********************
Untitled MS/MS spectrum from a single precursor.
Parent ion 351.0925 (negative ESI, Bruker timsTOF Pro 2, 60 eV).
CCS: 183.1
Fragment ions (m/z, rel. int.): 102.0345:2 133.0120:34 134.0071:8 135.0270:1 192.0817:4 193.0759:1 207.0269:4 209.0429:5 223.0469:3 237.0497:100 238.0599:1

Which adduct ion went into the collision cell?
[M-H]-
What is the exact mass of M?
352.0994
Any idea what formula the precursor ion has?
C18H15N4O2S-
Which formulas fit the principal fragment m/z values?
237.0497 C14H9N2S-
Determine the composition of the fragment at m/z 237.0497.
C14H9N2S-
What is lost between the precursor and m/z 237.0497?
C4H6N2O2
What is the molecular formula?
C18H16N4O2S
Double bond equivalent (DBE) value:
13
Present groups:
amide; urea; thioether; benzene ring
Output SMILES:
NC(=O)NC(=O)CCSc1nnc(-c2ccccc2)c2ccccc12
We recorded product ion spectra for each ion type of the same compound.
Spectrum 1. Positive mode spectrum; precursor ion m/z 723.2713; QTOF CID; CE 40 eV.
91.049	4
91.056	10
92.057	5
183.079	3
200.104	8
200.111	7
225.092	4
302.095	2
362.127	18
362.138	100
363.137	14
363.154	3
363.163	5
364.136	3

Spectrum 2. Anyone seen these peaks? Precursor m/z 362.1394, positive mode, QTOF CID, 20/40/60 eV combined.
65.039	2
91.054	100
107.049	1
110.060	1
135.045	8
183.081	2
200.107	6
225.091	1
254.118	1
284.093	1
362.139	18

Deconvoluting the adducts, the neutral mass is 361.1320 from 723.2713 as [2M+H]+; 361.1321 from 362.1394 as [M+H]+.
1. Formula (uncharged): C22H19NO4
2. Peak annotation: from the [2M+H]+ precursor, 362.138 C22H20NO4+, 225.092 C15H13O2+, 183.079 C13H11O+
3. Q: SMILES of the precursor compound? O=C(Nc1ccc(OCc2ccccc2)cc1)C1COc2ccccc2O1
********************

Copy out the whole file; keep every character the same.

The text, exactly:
Untitled MS/MS spectrum from a single precursor.
Parent ion 351.0925 (negative ESI, Bruker timsTOF Pro 2, 60 eV).
CCS: 183.1
Fragment ions (m/z, rel. int.): 102.0345:2 133.0120:34 134.0071:8 135.0270:1 192.0817:4 193.0759:1 207.0269:4 209.0429:5 223.0469:3 237.0497:100 238.0599:1

Which adduct ion went into the collision cell?
[M-H]-
What is the exact mass of M?
352.0994
Any idea what formula the precursor ion has?
C18H15N4O2S-
Which formulas fit the principal fragment m/z values?
237.0497 C14H9N2S-
Determine the composition of the fragment at m/z 237.0497.
C14H9N2S-
What is lost between the precursor and m/z 237.0497?
C4H6N2O2
What is the molecular formula?
C18H16N4O2S
Double bond equivalent (DBE) value:
13
Present groups:
amide; urea; thioether; benzene ring
Output SMILES:
NC(=O)NC(=O)CCSc1nnc(-c2ccccc2)c2ccccc12
We recorded product ion spectra for each ion type of the same compound.
Spectrum 1. Positive mode spectrum; precursor ion m/z 723.2713; QTOF CID; CE 40 eV.
91.049	4
91.056	10
92.057	5
183.079	3
200.104	8
200.111	7
225.092	4
302.095	2
362.127	18
362.138	100
363.137	14
363.154	3
363.163	5
364.136	3

Spectrum 2. Anyone seen these peaks? Precursor m/z 362.1394, positive mode, QTOF CID, 20/40/60 eV combined.
65.039	2
91.054	100
107.049	1
110.060	1
135.045	8
183.081	2
200.107	6
225.091	1
254.118	1
284.093	1
362.139	18

Deconvoluting the adducts, the neutral mass is 361.1320 from 723.2713 as [2M+H]+; 361.1321 from 362.1394 as [M+H]+.
1. Formula (uncharged): C22H19NO4
2. Peak annotation: from the [2M+H]+ precursor, 362.138 C22H20NO4+, 225.092 C15H13O2+, 183.079 C13H11O+
3. Q: SMILES of the precursor compound? O=C(Nc1ccc(OCc2ccccc2)cc1)C1COc2ccccc2O1